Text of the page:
N - May 2010
The Terror - July 2011
There are countless others, but we'd be here all day, and I think you get the point. And we can look forward to The White People and Other Weird Stories from no less than Penguin Classics in December of this year. Long overdue, if you ask me. You know what? Looking up Arthur Machen's work at his page on the Internet Speculative Fiction Database shows that a hell of a lot of the short stories, far from being out of print, have actually been collected in multiple publications within the last decade! Be it famed masterworks like The White People, The Shining Pyramid, The Novel of the Black Seal, The Great God Pan, The Three Imposters, or less prominent ones like The Green Round - which Stewart specifically mentions in the program - Machen's work has been very prolific in the last ten years. For Crom's sake, you can even find new ones in a canny search on Amazon!
Unlike Howard and Machen, I'm entirely unfamiliar with Nina Hamnett. However, I'm going to do what someone on this bloody show should've done, and do a quick search to see if The Laughing Torso is out of print. And lo and behold:
Laughing Torso - October 2004
Laughing Torso: Reminisces of Nina Hamnett - March 2007
Laughing Torso: Reminisces of Nina Hamnett - November 2008
The Laughing Torso - September 2010
The Laughing Torso - February 2011
The Laughing Torso - August 2011
But this isn't all on Stewart's head. A person has the right to be mistaken, even when they're going on national television and figured "what could possibly have changed in the past 30 years to justify me spending five minutes on an internet search engine to ascertain everything I learned as a lad is so today?" What bothers me most is this: did nobody on a program called THE REVIEW SHOW think to double-check what their talking heads were saying? Aren't they concerned that broadcasting inaccurate information in regards to books might be somewhat counterproductive to their aims?
The Review Show is one of the premier arts discussion shows in the United Kingdom, broadcast on BBC2, one of the major terrestrial channels. It has a fairly high profile with many guests from the world of culture and celebrity, drawing in many viewers who wouldn't necessarily go for reading. As such, anything said about any given author carries a lot of impact. It's telling that while Stewart goes into detail about the story of The Green Round and Laughing Torso, he says nothing about Conan of Cimmeria: everything he says is about Robert E. Howard, parroting the old nonsense that should've been left in the 1980s. It gives the distinct impression that the life of the author is more interesting than the stories within, leading one to wonder why they should bother reading the stories when the biography sounds better...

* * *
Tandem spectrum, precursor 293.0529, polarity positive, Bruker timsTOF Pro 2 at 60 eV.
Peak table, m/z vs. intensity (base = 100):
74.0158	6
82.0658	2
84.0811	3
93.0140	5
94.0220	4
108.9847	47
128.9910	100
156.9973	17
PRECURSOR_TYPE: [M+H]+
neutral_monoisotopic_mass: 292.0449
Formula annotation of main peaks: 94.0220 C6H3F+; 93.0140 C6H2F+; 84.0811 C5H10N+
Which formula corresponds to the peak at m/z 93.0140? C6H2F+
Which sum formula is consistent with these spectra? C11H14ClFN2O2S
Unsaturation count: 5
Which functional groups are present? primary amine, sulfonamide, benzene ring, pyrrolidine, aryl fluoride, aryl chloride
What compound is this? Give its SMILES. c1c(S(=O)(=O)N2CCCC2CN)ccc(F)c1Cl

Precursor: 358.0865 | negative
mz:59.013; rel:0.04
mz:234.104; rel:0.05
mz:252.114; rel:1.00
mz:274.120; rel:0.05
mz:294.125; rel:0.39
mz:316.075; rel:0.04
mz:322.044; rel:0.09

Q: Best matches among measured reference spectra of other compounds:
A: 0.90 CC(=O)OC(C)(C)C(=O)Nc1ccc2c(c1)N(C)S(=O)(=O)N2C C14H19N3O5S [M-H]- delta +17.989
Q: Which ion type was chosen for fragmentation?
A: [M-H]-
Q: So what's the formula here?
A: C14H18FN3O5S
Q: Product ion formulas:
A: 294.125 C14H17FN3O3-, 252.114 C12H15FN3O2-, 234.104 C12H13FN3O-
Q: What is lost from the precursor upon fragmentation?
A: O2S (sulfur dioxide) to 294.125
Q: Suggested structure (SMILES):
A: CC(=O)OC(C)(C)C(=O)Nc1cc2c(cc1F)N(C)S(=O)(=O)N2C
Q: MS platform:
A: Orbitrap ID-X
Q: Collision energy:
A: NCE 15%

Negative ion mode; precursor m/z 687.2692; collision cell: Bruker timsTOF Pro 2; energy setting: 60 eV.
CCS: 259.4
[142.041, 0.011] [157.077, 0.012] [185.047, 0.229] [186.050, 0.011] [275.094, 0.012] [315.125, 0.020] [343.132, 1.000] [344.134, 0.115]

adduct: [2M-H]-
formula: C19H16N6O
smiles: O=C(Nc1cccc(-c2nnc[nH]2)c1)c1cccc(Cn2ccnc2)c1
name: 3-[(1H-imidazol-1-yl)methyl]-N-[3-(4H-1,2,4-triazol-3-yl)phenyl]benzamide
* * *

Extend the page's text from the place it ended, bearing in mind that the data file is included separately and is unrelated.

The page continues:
And when Howard is painted as a hallucinating madman and Machen is presented as languishing out of print, that does nobody any good: it tarnishes the legacy of Howard and ignores the continued relevance of Machen.
*After posting this, I decided to have a look around to see if Stewart Lee's brought up Howard before. It turns out he has: Howard is mentioned on his official website, and I can't believe I forgot this interview, linked in my "In Praise of Robert E. Howard" post. At least one blogger also claims to have sold him some Howard books, noting that Lee was eyeing his pile of Howard paperbacks.
I'm pretty sure Lee isn't being malicious in describing Howard as being mad or insane, but he is perpetuating long-discredited falsehoods, and it would be nice if he read a book about Howard that wasn't written in the shadow of De Camp or "Conan Unchained." I can sympathise: it can be tough being told long-held beliefs were wrong, and one can be resistant to such changes. But that doesn't stop falsehoods from being wrong.